Collected Evidence: Collected Evidence: Leave cut vegetation in field to provide cover One study evaluated the effects on mammals of leaving cut vegetation in field to provide cover. This study was in the USA KEY COMMUNITY RESPONSE (0 STUDIES) POPULATION RESPONSE (1 STUDY) Abundance (1 study): A controlled, before-and-after study in the USA found that increasing cover, by adding cut vegetation (hay), did not increase rodent abundance. BEHAVIOUR (0 STUDIES)Collected Evidencehttps%3A%2F%2Fwww.conservationevidence.com%2Factions%2F2401https%3A%2F%2Fwww.conservationevidence.com%2Factions%2F2401Thu, 28 May 2020 11:01:45 +0100Collected Evidence: Collected Evidence: Establish long-term cover on erodible cropland One study evaluated the effects on mammals of establishing long-term cover on erodible cropland. This study was in the USA. COMMUNITY RESPONSE (0 STUDIES) POPULATION RESPONSE (1 STUDY) Abundance (1 study): A replicated, site comparison study in the USA, found that establishing long-term cover on erodible cropland did not increase the abundance of eastern cottontails. BEHAVIOUR (0 STUDIES)Collected Evidencehttps%3A%2F%2Fwww.conservationevidence.com%2Factions%2F2402https%3A%2F%2Fwww.conservationevidence.com%2Factions%2F2402Thu, 28 May 2020 11:16:49 +0100Collected Evidence: Collected Evidence: Use traditional breeds of livestock One study evaluated the effects of using traditional breeds of livestock on wild mammals. This study was carried out in four European countries. COMMUNITY RESPONSE (0 STUDIES) POPULATION RESPONSE (0 STUDIES) BEHAVIOUR (1 STUDY) Use (1 study): A replicated, randomized, controlled study in Europe found that European hares did not use areas grazed by traditional livestock breeds more than they used areas grazed by commercial breeds. Collected Evidencehttps%3A%2F%2Fwww.conservationevidence.com%2Factions%2F2411https%3A%2F%2Fwww.conservationevidence.com%2Factions%2F2411Fri, 29 May 2020 13:25:23 +0100Collected Evidence: Collected Evidence: Relocate local pastoralist communities to reduce human-wildlife conflict One study evaluated the effects on mammals of relocating local pastoralists to reduce human-wildlife conflict. This study was in India. COMMUNITY RESPONSE (0 STUDIES) POPULATION RESPONSE (1 STUDY) Abundance (1 study): A study in India found that after most pastoralists were relocated outside of an area, Asiatic lion numbers increased. BEHAVIOUR (0 STUDIES)Collected Evidencehttps%3A%2F%2Fwww.conservationevidence.com%2Factions%2F2413https%3A%2F%2Fwww.conservationevidence.com%2Factions%2F2413Fri, 29 May 2020 15:34:18 +0100Collected Evidence: Collected Evidence: Train and support local staff to help reduce persecution of mammals One study evaluated the effects of training and supporting local staff to help reduce persecution of mammals. This study was in Kenya. COMMUNITY RESPONSE (0 STUDIES) POPULATION RESPONSE (1 STUDY) Survival (1 study): A replicated, before-and-after study in Kenya found that employing local tribesmen to dissuade pastoralists from killing lions and to assist with livestock protection measures, alongside compensating for livestock killed by lions, reduced lion killings by pastoralists. BEHAVIOUR (0 STUDIES)Collected Evidencehttps%3A%2F%2Fwww.conservationevidence.com%2Factions%2F2425https%3A%2F%2Fwww.conservationevidence.com%2Factions%2F2425Mon, 01 Jun 2020 14:45:20 +0100Collected Evidence: Collected Evidence: Publish data on ranger performance to motivate increased anti-poacher efforts One study evaluated the effects on poaching incidents of publishing data on ranger performance to motivate increased anti-poacher efforts. This study was in Ghana. COMMUNITY RESPONSE (0 STUDIES) POPULATION RESPONSE (1 STUDY) Survival (1 study): A replicated, before-and-after, site comparison study in Ghana found that when data were publishing on staff performance, poaching incidents decreased on these sites and on sites from which performance data were not published. BEHAVIOUR (0 STUDIES) OTHER (1 STUDY) Human behaviour change (1 study): A replicated, before-and-after, site comparison study in Ghana found that publishing data on staff performance lead to an increase in anti-poaching patrols. Collected Evidencehttps%3A%2F%2Fwww.conservationevidence.com%2Factions%2F2426https%3A%2F%2Fwww.conservationevidence.com%2Factions%2F2426Mon, 01 Jun 2020 14:50:54 +0100Collected Evidence: Collected Evidence: Dispose of livestock carcasses to deter predation of livestock by mammals to reduce human-wildlife conflict One study evaluated the effects of disposing of livestock carcasses to deter predation of livestock by mammals to reduce human-wildlife conflict. This study was in the USA. COMMUNITY RESPONSE (0 STUDIES) POPULATION RESPONSE (0 STUDIES) BEHAVIOUR (0 STUDIES) OTHER (1 STUDY) Human-wildlife conflict (1 study): One site comparison study in the USA found that burying or removing sheep carcasses reduced predation on livestock by coyotes, but burning carcasses did not alter livestock predation rates. Collected Evidencehttps%3A%2F%2Fwww.conservationevidence.com%2Factions%2F2432https%3A%2F%2Fwww.conservationevidence.com%2Factions%2F2432Tue, 02 Jun 2020 08:05:12 +0100Collected Evidence: Collected Evidence: Keep livestock in enclosures to reduce predation by mammals to reduce human-wildlife conflict One study evaluated the effects of keeping livestock in enclosures to reduce predation by mammals to reduce human-wildlife conflict. This study was in Portugal. COMMUNITY RESPONSE (0 STUDIES) POPULATION RESPONSE (0 STUDIES) BEHAVIOUR (0 STUDIES) OTHER (1 STUDY) Human-wildlife conflict (1 study): A replicated study in Portugal found fewer wolf attacks on cattle on farms where cattle were confined for at least some of the time compared to those with free-ranging cattle. Collected Evidencehttps%3A%2F%2Fwww.conservationevidence.com%2Factions%2F2438https%3A%2F%2Fwww.conservationevidence.com%2Factions%2F2438Tue, 02 Jun 2020 09:42:50 +0100Collected Evidence: Collected Evidence: Install automatically closing gates at field entrances to prevent mammals entering to reduce human-wildlife conflict One study evaluated the effects on mammal movements of installing automatically closing gates at field entrances to reduce human-wildlife conflict. This study was in USA. KEY COMMUNITY RESPONSE (0 STUDIES) POPULATION RESPONSE (0 STUDIES) BEHAVIOUR (0 STUDIES) OTHER (1 STUDY) Human-wildlife conflict (1 study): A replicated, controlled study, in the USA found that vehicle-activated bump gates prevented white-tailed deer from entering enclosures. Collected Evidencehttps%3A%2F%2Fwww.conservationevidence.com%2Factions%2F2441https%3A%2F%2Fwww.conservationevidence.com%2Factions%2F2441Tue, 02 Jun 2020 10:22:55 +0100Collected Evidence: Collected Evidence: Deter predation of livestock by mammals by having people close by to reduce human-wildlife conflict One study evaluated the effects of deterring predation of livestock by mammals by having people close by to reduce human-wildlife conflict. This study was in Kenya. COMMUNITY RESPONSE (0 STUDIES) POPULATION RESPONSE (0 STUDIES) BEHAVIOUR (0 STUDIES) OTHER (1 STUDY) Human-wildlife conflict (1 study): One study in Kenya recorded fewer attacks by predators on livestock in bomas when people were also present but the presence of people did not reduce predator attacks on grazing herds. Collected Evidencehttps%3A%2F%2Fwww.conservationevidence.com%2Factions%2F2444https%3A%2F%2Fwww.conservationevidence.com%2Factions%2F2444Tue, 02 Jun 2020 10:28:51 +0100Collected Evidence: Collected Evidence: Deter predation of livestock by herding livestock using adults instead of children to reduce human-wildlife conflict One study evaluated the effects on predatory mammal activities of herding livestock using adults instead of children to reduce human-wildlife conflict. This study was in Cameroon. COMMUNITY RESPONSE (0 STUDIES) POPULATION RESPONSE (0 STUDIES) BEHAVIOUR (0 STUDIES) OTHER (1 STUDY) Human-wildlife conflict (1 study): A site comparison study in Cameroon found that using adults to herd livestock reduced losses through predation relative to that of livestock herded solely by children. Collected Evidencehttps%3A%2F%2Fwww.conservationevidence.com%2Factions%2F2445https%3A%2F%2Fwww.conservationevidence.com%2Factions%2F2445Tue, 02 Jun 2020 10:32:59 +0100Collected Evidence: Collected Evidence: Fit livestock with protective collars to reduce risk of predation by mammals to reduce human-wildlife conflict One study evaluated the effects of fitting livestock with protective collars to reduce human-wildlife conflict on rates of livestock killings by predators. This study was in South Africa. COMMUNITY RESPONSE (0 STUDIES) POPULATION RESPONSE (0 STUDIES) BEHAVIOUR (0 STUDIES) OTHER (1 STUDY) Human-wildlife conflict (1 study): A replicated, before-and-after study in South Africa found that livestock protection collars reduced predation on livestock by carnivores. Collected Evidencehttps%3A%2F%2Fwww.conservationevidence.com%2Factions%2F2448https%3A%2F%2Fwww.conservationevidence.com%2Factions%2F2448Tue, 02 Jun 2020 10:46:47 +0100Collected Evidence: Collected Evidence: Use noise aversive conditioning to deter crop damage by mammals to reduce human-wildlife conflict One study evaluated the effects of using noise aversive conditioning to deter crop damage by mammals to reduce human-wildlife conflict. This study was in the USA. COMMUNITY RESPONSE (0 STUDIES) POPULATION RESPONSE (0 STUDIES) BEHAVIOUR (0 STUDIES) OTHER (1 STUDY) Human-wildlife conflict (1 study): A replicated, controlled study in USA found that noise aversive conditioning reduced bait consumption by white-tailed deer. Collected Evidencehttps%3A%2F%2Fwww.conservationevidence.com%2Factions%2F2461https%3A%2F%2Fwww.conservationevidence.com%2Factions%2F2461Tue, 02 Jun 2020 11:44:11 +0100Collected Evidence: Collected Evidence: Use tranquilizers to reduce stress during translocation One study evaluated the effects on mammals of using tranquilizers to reduce stress during translocation. This study was in France. COMMUNITY RESPONSE (0 STUDIES) POPULATION RESPONSE (1 STUDY) Survival (1 study): A controlled study in France found that using tranquilizers to reduce stress during translocation did not increase post-release survival of European rabbits. BEHAVIOUR (0 STUDIES)Collected Evidencehttps%3A%2F%2Fwww.conservationevidence.com%2Factions%2F2465https%3A%2F%2Fwww.conservationevidence.com%2Factions%2F2465Wed, 03 Jun 2020 09:04:15 +0100Collected Evidence: Collected Evidence: Airborne translocation of mammals using parachutes One study evaluated the effects of airborne translocation of mammals using parachutes. This study was in the USA. COMMUNITY RESPONSE (0 STUDIES) POPULATION RESPONSE (1 STUDY) Survival (1 study): A study in the USA found that at least some North American beavers translocated using parachutes established territories and survived over one year after release. BEHAVIOUR (0 STUDIES)Collected Evidencehttps%3A%2F%2Fwww.conservationevidence.com%2Factions%2F2466https%3A%2F%2Fwww.conservationevidence.com%2Factions%2F2466Wed, 03 Jun 2020 09:31:50 +0100Collected Evidence: Collected Evidence: Clone rare species One study evaluated the effects of cloning rare species. This study was in Iran. COMMUNITY RESPONSE (0 STUDIES) POPULATION RESPONSE (1 STUDY) Reproductive success (1 study): A controlled study in Iran found that immature eggs of domestic sheep have potential to be used for cloning of Esfahan mouflon. BEHAVIOUR (0 STUDIES)Collected Evidencehttps%3A%2F%2Fwww.conservationevidence.com%2Factions%2F2474https%3A%2F%2Fwww.conservationevidence.com%2Factions%2F2474Thu, 04 Jun 2020 09:34:41 +0100Collected Evidence: Collected Evidence: Remove burnt trees and branches after wildfire One study evaluated the effects on mammals of removing burnt trees and branches after wildfire. This study was in Spain. COMMUNITY RESPONSE (0 STUDIES) POPULATION RESPONSE (1 STUDY) Abundance (1 study): A replicated, randomized, controlled study in Spain found that removing burned trees and branches after wildfire did not increase European wild rabbit numbers compared to removing burned trees but leaving branches in place. BEHAVIOUR (0 STUDIES)Collected Evidencehttps%3A%2F%2Fwww.conservationevidence.com%2Factions%2F2478https%3A%2F%2Fwww.conservationevidence.com%2Factions%2F2478Thu, 04 Jun 2020 11:07:35 +0100Collected Evidence: Collected Evidence: Use ultrasonic noises to deter crop damage by mammals to reduce human-wildlife conflict One study evaluated the effects of using ultrasonic noises to deter crop damage by mammals to reduce human-wildlife conflict. This study was in Australia. COMMUNITY RESPONSE (0 STUDIES) POPULATION RESPONSE (0 STUDIES) BEHAVIOUR (0 STUDIES) OTHER (1 STUDY) Human-wildlife conflict (1 study): A replicated, controlled, paired sites study in Australia found that ultrasonic devices did not repel eastern gray kangaroos. Collected Evidencehttps%3A%2F%2Fwww.conservationevidence.com%2Factions%2F2479https%3A%2F%2Fwww.conservationevidence.com%2Factions%2F2479Thu, 04 Jun 2020 11:15:07 +0100Collected Evidence: Collected Evidence: Remove mid-storey vegetation in forest One study evaluated the effects on mammals of removing mid-storey vegetation in forest. This study was in the USA. COMMUNITY RESPONSE (1 STUDY) Richness/diversity (1 study): A randomized, replicated, controlled study in the USA found that after removing mid-storey vegetation, mammal species richness increased. POPULATION RESPONSE (1 STUDY) Abundance (1 study): A randomized, replicated, controlled study in the USA found that after removing mid-storey vegetation, mammal abundance increased. BEHAVIOUR (0 STUDIES)Collected Evidencehttps%3A%2F%2Fwww.conservationevidence.com%2Factions%2F2480https%3A%2F%2Fwww.conservationevidence.com%2Factions%2F2480Thu, 04 Jun 2020 11:15:08 +0100Collected Evidence: Collected Evidence: Use drones to deter crop damage by mammals to reduce human-wildlife conflict One study evaluated the effects on mammals of using drones to deter crop damage by mammals to reduce human-wildlife conflict. This study was in Tanzania. KEY COMMUNITY RESPONSE (0 STUDIES) POPULATION RESPONSE (0 STUDIES) BEHAVIOUR (0 STUDIES) OTHER (1 STUDY) Human-wildlife conflict (1 study): A replicated study in Tanzania found that drones repelled African savanna elephants from crops within one minute. Collected Evidencehttps%3A%2F%2Fwww.conservationevidence.com%2Factions%2F2481https%3A%2F%2Fwww.conservationevidence.com%2Factions%2F2481Thu, 04 Jun 2020 11:25:39 +0100Collected Evidence: Collected Evidence: Use negative stimuli to deter consumption of livestock feed by mammals to reduce human-wildlife conflict One study evaluated the effects of using negative stimuli to deter consumption of livestock feed by mammals to reduce human-wildlife conflict. This study was in the USA. KEY COMMUNITY RESPONSE (0 STUDIES) POPULATION RESPONSE (0 STUDIES) BEHAVIOUR (0 STUDIES) OTHER (1 STUDY) Human-wildlife conflict (1 study): A replicated, controlled study in the USA found that white-tailed deer presence at cattle feeders was usually reduced by a device that produced a negative stimulus. Collected Evidencehttps%3A%2F%2Fwww.conservationevidence.com%2Factions%2F2486https%3A%2F%2Fwww.conservationevidence.com%2Factions%2F2486Thu, 04 Jun 2020 13:03:54 +0100Collected Evidence: Collected Evidence: Provide supplementary food after fire One study evaluated the effects on mammals of providing supplementary food after fire. This study was in the USA. COMMUNITY RESPONSE (0 STUDIES) POPULATION RESPONSE (1 STUDY) Survival (1 study): A replicated, randomized, controlled study in the USA found that supplementary feeding did not increase survival of hispid cotton rats following prescribed fire. BEHAVIOUR (0 STUDIES)Collected Evidencehttps%3A%2F%2Fwww.conservationevidence.com%2Factions%2F2494https%3A%2F%2Fwww.conservationevidence.com%2Factions%2F2494Thu, 04 Jun 2020 15:06:37 +0100Collected Evidence: Collected Evidence: Remove/control non-native invertebrates One study evaluated the effects on mammals of removing or controlling non-native invertebrates. This study was in the USA. COMMUNITY RESPONSE (0 STUDIES) POPULATION RESPONSE (1 STUDY) Abundance (1 study): A replicated, controlled, before-and-after study the USA found that after the control of red imported fire ants, capture rates of northern pygmy mice increased. BEHAVIOUR (0 STUDIES)Collected Evidencehttps%3A%2F%2Fwww.conservationevidence.com%2Factions%2F2501https%3A%2F%2Fwww.conservationevidence.com%2Factions%2F2501Thu, 04 Jun 2020 15:42:11 +0100Collected Evidence: Collected Evidence: Use repellents to reduce cable gnawing One study evaluated the effects of using repellents to reduce cable gnawing. This study was in the USA. COMMUNITY RESPONSE (0 STUDIES) POPULATION RESPONSE (0 STUDIES) BEHAVIOUR (0 STUDIES) OTHER (1 STUDY) Human-wildlife conflict (1 study): A randomized, replicated, controlled study in the USA found that repellents only deterred cable gnawing by northern pocket gophers when encased in shrink-tubing. Collected Evidencehttps%3A%2F%2Fwww.conservationevidence.com%2Factions%2F2502https%3A%2F%2Fwww.conservationevidence.com%2Factions%2F2502Thu, 04 Jun 2020 15:42:16 +0100Collected Evidence: Collected Evidence: Use target species scent to deter crop damage by mammals to reduce human-wildlife conflict One study evaluated the effects on mammals of using target species scent to deter crop damage to reduce human-wildlife conflict. This study was in South Africa. COMMUNITY RESPONSE (0 STUDIES) POPULATION RESPONSE (0 STUDIES) BEHAVIOUR (0 STUDIES) OTHER (1 STUDY) Human-wildlife conflict (1 study): A replicated, controlled study in South Africa found that African elephants were not deterred from feeding by the presence of secretions from elephant temporal glands. Collected Evidencehttps%3A%2F%2Fwww.conservationevidence.com%2Factions%2F2506https%3A%2F%2Fwww.conservationevidence.com%2Factions%2F2506Thu, 04 Jun 2020 16:31:30 +0100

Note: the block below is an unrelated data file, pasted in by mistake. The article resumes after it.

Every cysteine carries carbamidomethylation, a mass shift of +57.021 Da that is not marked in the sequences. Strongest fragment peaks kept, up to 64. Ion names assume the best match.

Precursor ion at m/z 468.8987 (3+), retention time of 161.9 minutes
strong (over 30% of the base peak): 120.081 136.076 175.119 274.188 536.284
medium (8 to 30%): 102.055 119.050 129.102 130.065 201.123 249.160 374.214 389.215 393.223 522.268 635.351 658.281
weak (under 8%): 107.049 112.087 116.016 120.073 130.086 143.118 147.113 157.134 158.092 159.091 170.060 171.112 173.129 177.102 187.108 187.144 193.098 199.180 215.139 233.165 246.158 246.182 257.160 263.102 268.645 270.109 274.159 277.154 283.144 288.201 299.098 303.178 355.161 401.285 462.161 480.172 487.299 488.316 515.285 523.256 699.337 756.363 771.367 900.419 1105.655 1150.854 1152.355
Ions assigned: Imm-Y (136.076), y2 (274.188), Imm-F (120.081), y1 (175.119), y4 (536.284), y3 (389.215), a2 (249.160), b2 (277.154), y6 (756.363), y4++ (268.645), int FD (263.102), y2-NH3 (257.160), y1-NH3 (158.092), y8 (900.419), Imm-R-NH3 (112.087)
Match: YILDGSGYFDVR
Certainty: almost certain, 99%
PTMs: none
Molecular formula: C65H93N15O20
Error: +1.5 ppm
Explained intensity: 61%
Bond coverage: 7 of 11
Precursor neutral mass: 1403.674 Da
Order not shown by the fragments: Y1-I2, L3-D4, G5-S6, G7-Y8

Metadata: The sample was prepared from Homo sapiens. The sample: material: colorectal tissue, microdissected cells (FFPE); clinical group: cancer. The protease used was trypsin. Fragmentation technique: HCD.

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What Works in Conservation

What Works in Conservation provides expert assessments of the effectiveness of actions, based on summarised evidence, in synopses. Subjects covered so far include amphibians, birds, mammals, forests, peatland and control of freshwater invasive species. More are in progress.